Amsterdam has made great efforts to promote greener means of transport, and successfully. The citizens now prefer bicycles over cars as show studies stating that from 2005 to 2007 residents used their bicycle an average of 0.87 times a day and their car 0.84 times. Approximately three out of four of Amsterdam residents own a bicycle, and bicycles are the most commonly used means of transport. Over the last thirty years, the local municipal authority has worked hard on encouraging bicycle use by providing cycle paths and lanes; bicycle and pedestrian friendly roads and an extensive network of parking facilities for bicycles. Today all of Amsterdam is safely and comfortably accessible by bicycle.
Bristol has made particular efforts to promote parks and green spaces. They are very popular among the citizens and important in the struggle against climate change. The city is blessed with over 450 parks and green spaces, which is proportionately more than any other UK city. Its historic parks are of particular significance, being highly accessible and providing extensive natural and mature landscapes. Over 25 million visits are made by 83% of the Bristol population to parks and green spaces in Bristol every year, making it the most used leisure facility in the city. Their role as the ‘green lungs’ of the city is of increasing importance as the need to tackle the effects of climate change intensify.
For years, citizens of Copenhagen have had the opportunity to swim in the harbor and enjoy several ‘Blue Flag’ beaches surrounding the capital city. Now, the aim is to make all sea waters in the metropolitan area meet standards for bathing by 2015. To reach this goal an improved waste water management system will be put in place. Already in 2007 a decentralized treatment plant with an advanced filter system and UV equipment was built, which paved the way for a bathing beach in the northern part of the municipality. Also, Copenhagen already offers its 1.1 million residents easy access to parks and green areas. According to the overall strategy, nine out of ten citizens by 2015 should be able to walk to a recreational area within 15 minutes. To meet this target, 14 new parks have been planned for, and 3000 street trees are scheduled to be planted.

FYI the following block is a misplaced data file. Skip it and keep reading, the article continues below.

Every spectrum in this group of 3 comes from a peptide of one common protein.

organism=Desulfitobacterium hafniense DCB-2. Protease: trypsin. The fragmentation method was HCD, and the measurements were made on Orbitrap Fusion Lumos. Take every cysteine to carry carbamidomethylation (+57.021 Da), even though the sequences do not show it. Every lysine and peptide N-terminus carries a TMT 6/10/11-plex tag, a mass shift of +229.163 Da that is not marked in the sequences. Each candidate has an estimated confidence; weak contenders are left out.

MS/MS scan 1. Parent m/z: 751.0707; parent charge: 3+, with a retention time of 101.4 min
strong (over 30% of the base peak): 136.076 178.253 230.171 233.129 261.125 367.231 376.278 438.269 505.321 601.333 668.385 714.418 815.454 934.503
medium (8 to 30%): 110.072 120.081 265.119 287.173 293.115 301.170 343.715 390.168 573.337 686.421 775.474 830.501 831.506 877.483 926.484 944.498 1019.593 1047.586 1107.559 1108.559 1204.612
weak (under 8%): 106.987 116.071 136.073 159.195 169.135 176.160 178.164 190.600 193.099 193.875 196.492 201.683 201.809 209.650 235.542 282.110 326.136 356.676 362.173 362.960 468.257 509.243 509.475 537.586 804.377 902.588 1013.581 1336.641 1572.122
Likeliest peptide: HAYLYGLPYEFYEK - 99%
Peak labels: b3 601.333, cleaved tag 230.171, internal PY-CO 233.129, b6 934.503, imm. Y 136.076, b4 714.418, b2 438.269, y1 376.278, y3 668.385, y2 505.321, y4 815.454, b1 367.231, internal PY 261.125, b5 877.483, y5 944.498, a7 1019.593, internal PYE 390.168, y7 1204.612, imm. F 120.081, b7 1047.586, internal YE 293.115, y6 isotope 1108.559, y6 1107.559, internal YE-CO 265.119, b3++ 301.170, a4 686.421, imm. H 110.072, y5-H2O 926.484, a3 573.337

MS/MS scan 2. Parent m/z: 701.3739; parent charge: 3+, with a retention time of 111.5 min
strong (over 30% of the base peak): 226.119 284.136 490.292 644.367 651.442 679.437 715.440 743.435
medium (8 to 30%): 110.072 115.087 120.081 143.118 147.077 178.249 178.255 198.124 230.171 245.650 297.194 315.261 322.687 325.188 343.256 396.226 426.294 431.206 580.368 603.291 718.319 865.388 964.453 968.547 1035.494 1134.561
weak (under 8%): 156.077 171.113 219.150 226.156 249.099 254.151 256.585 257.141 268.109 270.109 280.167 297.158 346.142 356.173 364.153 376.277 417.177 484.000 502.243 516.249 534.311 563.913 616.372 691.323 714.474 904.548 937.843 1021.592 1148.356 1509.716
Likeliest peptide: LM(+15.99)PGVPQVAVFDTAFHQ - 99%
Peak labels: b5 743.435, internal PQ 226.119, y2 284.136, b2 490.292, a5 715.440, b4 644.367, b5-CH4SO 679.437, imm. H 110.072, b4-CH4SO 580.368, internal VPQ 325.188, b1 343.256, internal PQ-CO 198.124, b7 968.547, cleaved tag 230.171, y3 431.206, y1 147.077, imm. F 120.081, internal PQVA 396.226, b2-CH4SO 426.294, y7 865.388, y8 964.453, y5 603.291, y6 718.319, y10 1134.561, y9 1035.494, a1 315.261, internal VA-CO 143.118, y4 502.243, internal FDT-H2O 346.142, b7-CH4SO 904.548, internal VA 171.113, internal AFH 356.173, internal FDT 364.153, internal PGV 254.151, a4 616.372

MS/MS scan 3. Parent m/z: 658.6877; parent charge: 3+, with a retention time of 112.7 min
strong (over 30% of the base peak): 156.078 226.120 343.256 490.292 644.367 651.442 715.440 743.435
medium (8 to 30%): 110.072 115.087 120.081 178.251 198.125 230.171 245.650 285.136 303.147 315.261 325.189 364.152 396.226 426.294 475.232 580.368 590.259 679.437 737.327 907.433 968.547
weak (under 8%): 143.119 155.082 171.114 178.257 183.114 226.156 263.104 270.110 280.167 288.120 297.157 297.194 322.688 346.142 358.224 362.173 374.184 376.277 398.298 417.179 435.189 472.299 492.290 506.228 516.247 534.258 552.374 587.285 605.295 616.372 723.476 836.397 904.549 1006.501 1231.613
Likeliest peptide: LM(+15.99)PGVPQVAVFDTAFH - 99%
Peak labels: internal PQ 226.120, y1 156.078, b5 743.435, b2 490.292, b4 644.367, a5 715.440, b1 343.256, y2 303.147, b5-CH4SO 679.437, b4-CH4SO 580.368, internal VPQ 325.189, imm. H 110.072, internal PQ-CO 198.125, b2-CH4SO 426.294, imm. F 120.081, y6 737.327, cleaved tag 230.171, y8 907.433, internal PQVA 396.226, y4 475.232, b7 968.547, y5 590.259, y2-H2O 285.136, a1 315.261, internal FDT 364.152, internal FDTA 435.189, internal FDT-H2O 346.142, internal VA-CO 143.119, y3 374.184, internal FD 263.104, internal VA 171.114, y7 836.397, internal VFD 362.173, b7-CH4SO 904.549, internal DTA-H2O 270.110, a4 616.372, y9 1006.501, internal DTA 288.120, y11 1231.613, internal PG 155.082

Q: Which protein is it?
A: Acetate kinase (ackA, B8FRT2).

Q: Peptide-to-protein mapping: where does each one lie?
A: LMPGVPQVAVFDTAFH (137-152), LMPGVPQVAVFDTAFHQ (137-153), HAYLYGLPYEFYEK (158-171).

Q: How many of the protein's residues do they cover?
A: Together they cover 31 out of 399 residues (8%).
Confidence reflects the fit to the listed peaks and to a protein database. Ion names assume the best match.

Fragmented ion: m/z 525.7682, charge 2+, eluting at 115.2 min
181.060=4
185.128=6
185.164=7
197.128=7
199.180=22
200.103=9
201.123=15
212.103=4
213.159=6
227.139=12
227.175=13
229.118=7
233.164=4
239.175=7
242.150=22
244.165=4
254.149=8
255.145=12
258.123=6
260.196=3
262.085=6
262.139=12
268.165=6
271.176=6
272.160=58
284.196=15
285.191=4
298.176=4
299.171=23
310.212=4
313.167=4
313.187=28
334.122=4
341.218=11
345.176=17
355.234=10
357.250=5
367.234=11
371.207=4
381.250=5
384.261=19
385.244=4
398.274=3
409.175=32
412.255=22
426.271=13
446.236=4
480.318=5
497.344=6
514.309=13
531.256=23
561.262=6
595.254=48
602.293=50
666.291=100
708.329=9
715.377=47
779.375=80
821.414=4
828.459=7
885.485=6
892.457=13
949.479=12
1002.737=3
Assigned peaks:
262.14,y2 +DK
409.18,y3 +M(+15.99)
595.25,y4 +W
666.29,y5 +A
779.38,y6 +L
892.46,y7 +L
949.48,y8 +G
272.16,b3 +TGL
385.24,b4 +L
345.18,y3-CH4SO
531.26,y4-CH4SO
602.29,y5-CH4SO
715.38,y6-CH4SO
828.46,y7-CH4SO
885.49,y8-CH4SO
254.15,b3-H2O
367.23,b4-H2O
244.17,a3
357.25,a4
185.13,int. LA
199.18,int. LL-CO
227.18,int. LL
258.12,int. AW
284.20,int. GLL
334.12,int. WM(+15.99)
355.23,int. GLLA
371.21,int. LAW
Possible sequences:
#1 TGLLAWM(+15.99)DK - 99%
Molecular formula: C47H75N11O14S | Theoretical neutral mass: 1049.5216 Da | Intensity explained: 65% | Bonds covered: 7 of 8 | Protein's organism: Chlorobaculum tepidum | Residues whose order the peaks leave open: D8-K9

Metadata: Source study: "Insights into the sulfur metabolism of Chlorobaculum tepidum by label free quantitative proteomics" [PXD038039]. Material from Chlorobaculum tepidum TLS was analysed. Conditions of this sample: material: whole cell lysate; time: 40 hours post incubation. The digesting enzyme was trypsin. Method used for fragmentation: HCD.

Freiburg is working on a concept of supplying all public facilities with eco-power. The city in Southern Germany is the hottest and sunniest major city in Germany. The sun, together with the wind and the waters of small rivers feeding into the nearby Rhine, play a role in supplying the city with electricity. As of today 4 per cent of the city’s electricity consumption is derived from renewable energy sources. The aim however is to reach 10 per cent by 2010. Wind power and bio mass are the major sources of renewable energy, and the city council plans to expand the capacity of wind mills and bio mass plants in the city area. A smaller share of renewable energy is also covered by hydro- and solar power and by 2010 solar energy should provide for 1.2 per cent of the city’s power needs. Today the share is 0.85 per cent.
The Port of Hamburg is Europe's 2nd largest in terms of number of containers handled. With a growing number of containers going in and out of the port, expansion is an issue continuously being discussed. However, instead of geographical expansion into the surrounding areas the increasing capacity needs are met by making more efficient use of existing land and generating new areas by filling in expendable harbor basins. Despite a growing number of containers handled in the port, the overall CO2 emissions from transport from Hamburg City has been kept at a steady level for the past ten years. This success can partly be explained by the efforts which the Port Authority has put into improving air quality in the heart of the big city. For instance, the Authority supports and assists terminal management enterprises in climate protection initiatives such as van carriers with hybrid drive, power feeds at gantry cranes and light management in logistic halls. Hamburg is the Green Capital 2011.